When it comes to having a good time, Fairfield’s Tashia Guinn prefers prowling the dank, darkened passageways of a decommissioned aircraft carrier to Disneyland any day.
The 19-year-old leukemia survivor got such a chance just last month after the Kids Wish Network arranged for her to join the cast of the Travel Channel’s “Ghost Adventures” and explore the USS Hornet, a 67-year-old aircraft carrier that’s reputed to be the most haunted ship in the U.S. Navy.
Guinn was a 17-year-old senior at Buckingham Charter School in 2008 when she was first stricken by acute myelogenous leukemia. She collapsed at home and later was airlifted to Children’s Hospital in Oakland, where she was diagnosed with the life-threatening form of cancer. It was there that her mother, Brandy, was told about the Kids Wish Network by a social worker.
The Florida-based charity grants the wishes of children and teens with life-threatening illnesses and, the organization reported, Guinn was clearly eligible for its services.
Guinn wanted neither theme park thrill rides nor the sunny beaches of a tropical paradise. She just wanted to meet the crew of her favorite TV program, “Ghost Adventures,” and perhaps accompany them on one of their investigations.
“The paranormal has always been a part of my life,” Guinn said. “There were a lot of stories from my family, but I’d never actually been on a paranormal investigation before.”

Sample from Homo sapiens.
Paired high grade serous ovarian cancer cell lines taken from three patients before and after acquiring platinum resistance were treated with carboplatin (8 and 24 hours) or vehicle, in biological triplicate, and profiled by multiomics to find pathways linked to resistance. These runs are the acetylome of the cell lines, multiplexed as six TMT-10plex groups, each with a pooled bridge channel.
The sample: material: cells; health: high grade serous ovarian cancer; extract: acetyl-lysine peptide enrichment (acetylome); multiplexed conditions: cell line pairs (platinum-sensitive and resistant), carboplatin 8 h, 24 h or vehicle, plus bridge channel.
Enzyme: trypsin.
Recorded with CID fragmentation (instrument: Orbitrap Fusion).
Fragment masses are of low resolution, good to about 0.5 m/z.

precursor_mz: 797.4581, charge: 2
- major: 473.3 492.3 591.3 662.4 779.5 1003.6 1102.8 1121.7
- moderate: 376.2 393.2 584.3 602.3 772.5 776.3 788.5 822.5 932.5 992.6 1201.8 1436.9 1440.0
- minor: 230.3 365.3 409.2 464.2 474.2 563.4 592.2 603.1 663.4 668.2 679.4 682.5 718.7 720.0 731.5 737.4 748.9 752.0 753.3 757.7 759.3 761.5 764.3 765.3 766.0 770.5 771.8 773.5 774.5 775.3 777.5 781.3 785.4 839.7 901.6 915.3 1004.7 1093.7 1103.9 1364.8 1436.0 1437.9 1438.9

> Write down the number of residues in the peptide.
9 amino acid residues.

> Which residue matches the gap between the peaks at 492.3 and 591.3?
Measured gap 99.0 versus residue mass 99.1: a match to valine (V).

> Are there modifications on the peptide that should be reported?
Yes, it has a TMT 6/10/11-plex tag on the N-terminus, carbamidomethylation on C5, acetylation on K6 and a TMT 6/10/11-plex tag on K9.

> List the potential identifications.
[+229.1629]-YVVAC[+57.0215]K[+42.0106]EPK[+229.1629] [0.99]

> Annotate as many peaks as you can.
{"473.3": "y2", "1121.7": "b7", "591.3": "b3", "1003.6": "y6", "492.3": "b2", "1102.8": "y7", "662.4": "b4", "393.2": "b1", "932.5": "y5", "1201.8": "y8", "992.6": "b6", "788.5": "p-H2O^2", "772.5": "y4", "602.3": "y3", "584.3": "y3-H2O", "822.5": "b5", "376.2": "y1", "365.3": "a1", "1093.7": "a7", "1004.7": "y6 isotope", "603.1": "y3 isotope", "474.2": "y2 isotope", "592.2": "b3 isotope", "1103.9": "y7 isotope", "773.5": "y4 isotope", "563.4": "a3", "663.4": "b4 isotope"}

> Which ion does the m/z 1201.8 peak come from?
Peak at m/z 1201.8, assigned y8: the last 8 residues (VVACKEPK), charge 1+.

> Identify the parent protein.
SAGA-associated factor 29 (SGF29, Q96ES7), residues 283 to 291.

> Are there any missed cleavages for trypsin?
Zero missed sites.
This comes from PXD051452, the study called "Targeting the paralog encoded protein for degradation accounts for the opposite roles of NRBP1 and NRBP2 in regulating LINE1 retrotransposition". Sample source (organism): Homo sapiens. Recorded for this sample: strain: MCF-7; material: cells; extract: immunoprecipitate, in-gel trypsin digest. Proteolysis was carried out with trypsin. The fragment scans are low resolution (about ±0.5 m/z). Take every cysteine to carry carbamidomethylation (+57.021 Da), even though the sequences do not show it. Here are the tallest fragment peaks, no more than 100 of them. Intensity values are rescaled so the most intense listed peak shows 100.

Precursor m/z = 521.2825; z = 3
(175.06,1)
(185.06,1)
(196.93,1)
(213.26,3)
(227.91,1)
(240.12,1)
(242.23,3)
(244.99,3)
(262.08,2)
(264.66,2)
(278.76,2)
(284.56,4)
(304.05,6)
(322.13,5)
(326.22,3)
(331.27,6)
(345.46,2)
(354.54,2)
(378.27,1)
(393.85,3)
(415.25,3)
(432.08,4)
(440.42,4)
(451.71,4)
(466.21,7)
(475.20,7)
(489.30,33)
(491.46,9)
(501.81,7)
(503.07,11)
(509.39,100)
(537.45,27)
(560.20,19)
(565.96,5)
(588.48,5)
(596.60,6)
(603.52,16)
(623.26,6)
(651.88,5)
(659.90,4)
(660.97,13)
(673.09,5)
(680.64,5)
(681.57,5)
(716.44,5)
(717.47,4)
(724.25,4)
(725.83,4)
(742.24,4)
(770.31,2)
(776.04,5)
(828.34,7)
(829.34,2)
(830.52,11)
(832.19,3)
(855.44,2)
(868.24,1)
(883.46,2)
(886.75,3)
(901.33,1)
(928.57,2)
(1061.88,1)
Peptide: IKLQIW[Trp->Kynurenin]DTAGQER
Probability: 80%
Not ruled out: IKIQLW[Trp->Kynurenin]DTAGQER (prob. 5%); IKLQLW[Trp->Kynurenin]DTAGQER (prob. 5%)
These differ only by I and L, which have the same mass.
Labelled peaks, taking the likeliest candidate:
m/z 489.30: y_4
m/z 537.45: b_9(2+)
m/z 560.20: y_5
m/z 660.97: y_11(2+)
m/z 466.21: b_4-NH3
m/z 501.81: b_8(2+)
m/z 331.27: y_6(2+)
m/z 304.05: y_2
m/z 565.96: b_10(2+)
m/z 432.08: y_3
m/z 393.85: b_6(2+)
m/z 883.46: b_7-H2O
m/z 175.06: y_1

She got her wish — and more.
Not only did the Kids Wish Network start working on her wish to join the ghost hunters, a successful bone marrow transplant from her older sister, Keisha, also helped put her leukemia into remission.
In February, she and her family were whisked by limousine to Alameda, where she joined “Ghost Adventures” cast members Zak Bagans, Nick Groff and Aaron Goodwin as they began their investigation into the haunting of the USS Hornet, a 1942 aircraft carrier that’s now a museum docked at the old Alameda Naval Air Station.
The afternoon was appropriately dark and stormy, and the “Ghost Adventures” cast was more than accommodating. They allowed Guinn to accompany them into the depths of the old Essex class carrier.
It was more than a standard meet-and-greet, and Guinn had an opportunity to participate in a search for paranormal activity inside the ship as the cast employed electromagnetic field detectors, infrared heat sensors and a specialized “voice box” for the use of any cooperative spirits they might encounter.
“I didn’t see anything, but we heard these really clear footsteps,” she recalled. “They sounded like military boots — but nobody was there.”
Hearing the ghostly footsteps, Guinn said, “was more surreal than anything — not scary — mostly just exciting.”
The “Ghost Adventures” crew, Brandy said, was great to her daughter and fun to be with.
When the USS Hornet exploration was complete, the trio showered Guinn with souvenirs from the program along with some of their standard investigative tools, including two types of electromagnetic field detectors, a temperature sensor and hands-free, triple-beamed flashlight.
High on the list of Guinn’s gifts was a silver Ghost Adventures Crew pendant presented to her by Bagans.
Although Guinn finds the field of paranormal investigation fascinating, she says her career options are still wide open. Among her interests are anthropology, animation and horticulture.